We take for granted the familiar flavors of our favorite cheeses because we do not need to concern ourselves with their origin or composition. However, the flavourist or food technologist seeking to control or simulate cheese flavours is only too aware that their development is extremely complex in most varieties. It depends on interactions between metabolic pathways, individual enzyme reactions and non-enzymic reactions, all taking place in the presence of a myriad of substrates, and often in the presence of an ever-changing population of microorganisms. The microbiology of cheese manufacture, and the general mechanisms of flavour development in cheese have been reviewed recently, but a summary of the factors which determine the overall properties of different cheese varieties is included here for those unfamiliar with the subject.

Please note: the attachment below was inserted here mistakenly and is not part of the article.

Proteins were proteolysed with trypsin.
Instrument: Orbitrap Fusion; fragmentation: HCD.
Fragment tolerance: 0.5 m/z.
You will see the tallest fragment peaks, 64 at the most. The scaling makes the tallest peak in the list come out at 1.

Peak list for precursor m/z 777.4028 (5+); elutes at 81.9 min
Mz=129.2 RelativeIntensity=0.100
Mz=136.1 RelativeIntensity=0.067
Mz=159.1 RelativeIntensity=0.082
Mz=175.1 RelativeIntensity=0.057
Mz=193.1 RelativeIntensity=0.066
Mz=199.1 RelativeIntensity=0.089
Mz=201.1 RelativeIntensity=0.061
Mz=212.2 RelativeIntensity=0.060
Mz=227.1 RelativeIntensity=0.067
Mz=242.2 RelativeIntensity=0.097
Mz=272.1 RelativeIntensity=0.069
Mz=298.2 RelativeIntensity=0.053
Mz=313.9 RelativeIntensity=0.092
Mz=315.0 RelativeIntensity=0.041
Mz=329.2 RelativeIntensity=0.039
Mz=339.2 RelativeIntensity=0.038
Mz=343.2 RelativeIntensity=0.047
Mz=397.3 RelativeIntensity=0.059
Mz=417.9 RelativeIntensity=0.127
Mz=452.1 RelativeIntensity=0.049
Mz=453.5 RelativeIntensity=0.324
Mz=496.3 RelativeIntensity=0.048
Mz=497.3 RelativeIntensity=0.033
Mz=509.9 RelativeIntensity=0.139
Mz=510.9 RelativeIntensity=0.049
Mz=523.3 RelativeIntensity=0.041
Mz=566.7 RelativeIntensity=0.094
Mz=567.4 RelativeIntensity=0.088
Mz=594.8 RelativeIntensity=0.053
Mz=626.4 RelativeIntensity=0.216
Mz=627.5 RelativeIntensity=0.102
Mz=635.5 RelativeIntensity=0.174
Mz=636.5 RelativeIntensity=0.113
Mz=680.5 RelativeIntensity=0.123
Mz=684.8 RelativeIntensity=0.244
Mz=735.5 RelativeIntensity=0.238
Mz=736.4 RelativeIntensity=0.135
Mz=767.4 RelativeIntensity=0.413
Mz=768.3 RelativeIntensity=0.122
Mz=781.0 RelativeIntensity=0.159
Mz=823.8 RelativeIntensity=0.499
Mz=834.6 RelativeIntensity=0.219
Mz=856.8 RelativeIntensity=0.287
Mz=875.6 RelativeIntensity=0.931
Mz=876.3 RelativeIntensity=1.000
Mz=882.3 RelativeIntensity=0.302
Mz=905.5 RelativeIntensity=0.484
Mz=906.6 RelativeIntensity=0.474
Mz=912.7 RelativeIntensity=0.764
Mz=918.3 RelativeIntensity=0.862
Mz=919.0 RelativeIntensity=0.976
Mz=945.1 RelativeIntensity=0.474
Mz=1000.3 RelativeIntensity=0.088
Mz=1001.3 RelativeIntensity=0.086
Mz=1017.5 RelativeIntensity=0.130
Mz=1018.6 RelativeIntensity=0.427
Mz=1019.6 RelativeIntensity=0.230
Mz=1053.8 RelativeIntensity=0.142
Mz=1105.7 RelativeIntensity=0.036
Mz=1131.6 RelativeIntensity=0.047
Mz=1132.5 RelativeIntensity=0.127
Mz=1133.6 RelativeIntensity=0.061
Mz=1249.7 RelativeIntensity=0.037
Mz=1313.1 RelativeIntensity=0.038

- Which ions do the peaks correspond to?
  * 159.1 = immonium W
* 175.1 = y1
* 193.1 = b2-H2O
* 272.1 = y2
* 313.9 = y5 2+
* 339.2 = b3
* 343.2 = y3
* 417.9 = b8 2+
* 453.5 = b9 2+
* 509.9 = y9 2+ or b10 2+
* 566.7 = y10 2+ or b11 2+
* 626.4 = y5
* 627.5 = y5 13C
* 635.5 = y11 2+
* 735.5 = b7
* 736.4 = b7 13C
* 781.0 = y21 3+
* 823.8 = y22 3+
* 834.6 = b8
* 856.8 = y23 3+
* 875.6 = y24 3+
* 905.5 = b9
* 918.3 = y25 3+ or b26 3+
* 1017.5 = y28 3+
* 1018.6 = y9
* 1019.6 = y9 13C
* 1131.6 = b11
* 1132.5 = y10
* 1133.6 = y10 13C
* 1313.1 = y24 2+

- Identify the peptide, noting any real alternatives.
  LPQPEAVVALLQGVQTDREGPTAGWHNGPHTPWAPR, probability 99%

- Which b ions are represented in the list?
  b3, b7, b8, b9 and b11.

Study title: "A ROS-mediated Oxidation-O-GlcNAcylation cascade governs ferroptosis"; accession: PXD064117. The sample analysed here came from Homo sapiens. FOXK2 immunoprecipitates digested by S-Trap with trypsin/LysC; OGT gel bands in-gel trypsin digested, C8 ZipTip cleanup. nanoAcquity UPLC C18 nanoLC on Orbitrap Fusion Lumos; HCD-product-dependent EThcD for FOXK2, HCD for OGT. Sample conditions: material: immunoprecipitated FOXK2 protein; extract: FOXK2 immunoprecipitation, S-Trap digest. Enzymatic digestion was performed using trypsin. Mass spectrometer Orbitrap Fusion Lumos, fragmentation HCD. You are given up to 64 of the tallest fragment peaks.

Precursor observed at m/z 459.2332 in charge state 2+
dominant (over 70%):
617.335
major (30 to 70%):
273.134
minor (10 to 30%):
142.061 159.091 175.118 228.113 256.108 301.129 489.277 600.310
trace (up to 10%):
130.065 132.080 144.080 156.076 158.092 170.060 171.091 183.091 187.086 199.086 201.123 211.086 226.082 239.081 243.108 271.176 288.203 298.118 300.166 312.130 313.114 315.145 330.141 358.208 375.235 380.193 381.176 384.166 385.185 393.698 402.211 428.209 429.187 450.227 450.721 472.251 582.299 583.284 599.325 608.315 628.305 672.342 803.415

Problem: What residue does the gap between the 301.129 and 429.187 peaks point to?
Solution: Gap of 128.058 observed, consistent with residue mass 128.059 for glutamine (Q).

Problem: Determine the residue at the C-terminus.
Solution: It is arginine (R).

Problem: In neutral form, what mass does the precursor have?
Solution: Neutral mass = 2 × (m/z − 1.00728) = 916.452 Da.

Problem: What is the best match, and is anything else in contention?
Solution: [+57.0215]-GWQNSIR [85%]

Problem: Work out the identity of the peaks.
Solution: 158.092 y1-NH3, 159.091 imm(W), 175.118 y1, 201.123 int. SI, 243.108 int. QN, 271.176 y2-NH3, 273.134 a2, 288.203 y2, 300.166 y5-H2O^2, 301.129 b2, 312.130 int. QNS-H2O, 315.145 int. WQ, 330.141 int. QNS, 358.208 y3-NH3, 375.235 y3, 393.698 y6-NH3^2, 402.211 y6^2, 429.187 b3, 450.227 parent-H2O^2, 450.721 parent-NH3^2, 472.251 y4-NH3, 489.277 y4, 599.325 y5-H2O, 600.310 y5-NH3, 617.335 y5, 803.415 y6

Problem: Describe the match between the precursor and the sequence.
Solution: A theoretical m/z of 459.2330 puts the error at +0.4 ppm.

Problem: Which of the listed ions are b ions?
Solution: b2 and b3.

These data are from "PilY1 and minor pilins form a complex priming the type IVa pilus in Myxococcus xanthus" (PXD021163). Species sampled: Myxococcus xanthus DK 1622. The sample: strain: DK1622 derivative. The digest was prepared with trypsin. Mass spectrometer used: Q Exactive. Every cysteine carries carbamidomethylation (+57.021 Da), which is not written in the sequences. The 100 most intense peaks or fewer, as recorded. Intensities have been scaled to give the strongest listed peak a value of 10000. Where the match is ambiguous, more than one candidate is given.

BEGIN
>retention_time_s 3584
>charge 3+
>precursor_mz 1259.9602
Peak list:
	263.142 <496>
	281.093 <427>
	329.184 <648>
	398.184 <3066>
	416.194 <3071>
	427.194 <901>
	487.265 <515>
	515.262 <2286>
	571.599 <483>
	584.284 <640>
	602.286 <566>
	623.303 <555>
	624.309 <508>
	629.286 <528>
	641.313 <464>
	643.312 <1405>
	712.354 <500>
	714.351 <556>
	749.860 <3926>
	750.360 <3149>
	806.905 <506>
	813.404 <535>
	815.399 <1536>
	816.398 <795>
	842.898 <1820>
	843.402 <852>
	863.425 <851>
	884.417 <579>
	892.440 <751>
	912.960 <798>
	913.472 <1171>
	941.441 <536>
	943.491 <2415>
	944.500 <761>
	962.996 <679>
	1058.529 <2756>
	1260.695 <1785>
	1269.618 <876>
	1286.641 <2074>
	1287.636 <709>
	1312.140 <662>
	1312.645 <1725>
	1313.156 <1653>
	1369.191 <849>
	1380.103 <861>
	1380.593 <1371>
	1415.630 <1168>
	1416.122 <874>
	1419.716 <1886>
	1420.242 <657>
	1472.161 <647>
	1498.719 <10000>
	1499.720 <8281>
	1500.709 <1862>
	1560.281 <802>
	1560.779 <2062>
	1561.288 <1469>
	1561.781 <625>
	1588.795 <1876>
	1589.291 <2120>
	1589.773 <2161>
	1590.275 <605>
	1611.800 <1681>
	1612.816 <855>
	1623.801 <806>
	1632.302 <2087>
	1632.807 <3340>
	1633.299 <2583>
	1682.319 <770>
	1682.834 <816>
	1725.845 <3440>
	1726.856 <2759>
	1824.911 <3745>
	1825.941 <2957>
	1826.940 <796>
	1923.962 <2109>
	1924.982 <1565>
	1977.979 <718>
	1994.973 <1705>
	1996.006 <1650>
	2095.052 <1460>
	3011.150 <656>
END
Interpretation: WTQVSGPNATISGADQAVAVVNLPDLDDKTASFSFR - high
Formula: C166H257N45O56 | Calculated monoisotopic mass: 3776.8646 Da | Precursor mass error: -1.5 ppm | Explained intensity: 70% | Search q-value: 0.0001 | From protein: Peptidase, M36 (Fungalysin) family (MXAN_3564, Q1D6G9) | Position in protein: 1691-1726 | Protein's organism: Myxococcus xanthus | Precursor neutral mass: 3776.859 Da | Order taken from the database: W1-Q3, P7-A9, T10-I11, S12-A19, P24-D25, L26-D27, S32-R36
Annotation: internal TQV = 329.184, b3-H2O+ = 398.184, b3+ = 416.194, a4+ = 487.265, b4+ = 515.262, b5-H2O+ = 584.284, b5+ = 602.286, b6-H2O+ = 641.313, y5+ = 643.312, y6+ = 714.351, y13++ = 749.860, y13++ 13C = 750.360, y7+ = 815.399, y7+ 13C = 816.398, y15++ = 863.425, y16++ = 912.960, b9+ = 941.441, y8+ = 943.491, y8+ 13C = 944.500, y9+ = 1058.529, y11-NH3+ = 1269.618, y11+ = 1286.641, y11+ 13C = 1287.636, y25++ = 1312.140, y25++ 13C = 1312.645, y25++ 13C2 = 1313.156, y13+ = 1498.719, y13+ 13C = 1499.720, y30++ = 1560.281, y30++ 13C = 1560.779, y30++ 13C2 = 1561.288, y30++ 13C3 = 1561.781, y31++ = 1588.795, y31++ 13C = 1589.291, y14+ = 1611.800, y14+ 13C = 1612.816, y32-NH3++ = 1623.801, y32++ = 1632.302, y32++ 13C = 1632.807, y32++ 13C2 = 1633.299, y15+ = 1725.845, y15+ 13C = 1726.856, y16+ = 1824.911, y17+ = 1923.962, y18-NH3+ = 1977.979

The vast range of cheese varieties can be grouped according to their moisture content and the complexity of their microfloras (Table I.) For example, soft cheeses have high (50-80%) water content and may be classed either as unripened (e.g., cottage cheese), with a simple mesophilic lactic acid bacterial flora (the acid-producing starter bacteria used to make the product), or as ripened, with a similar basic flora but with a surface mould growth which contributes the flavour compounds characteristic of the mature cheese (e. g., Camembert after 6-8 weeks’ storage).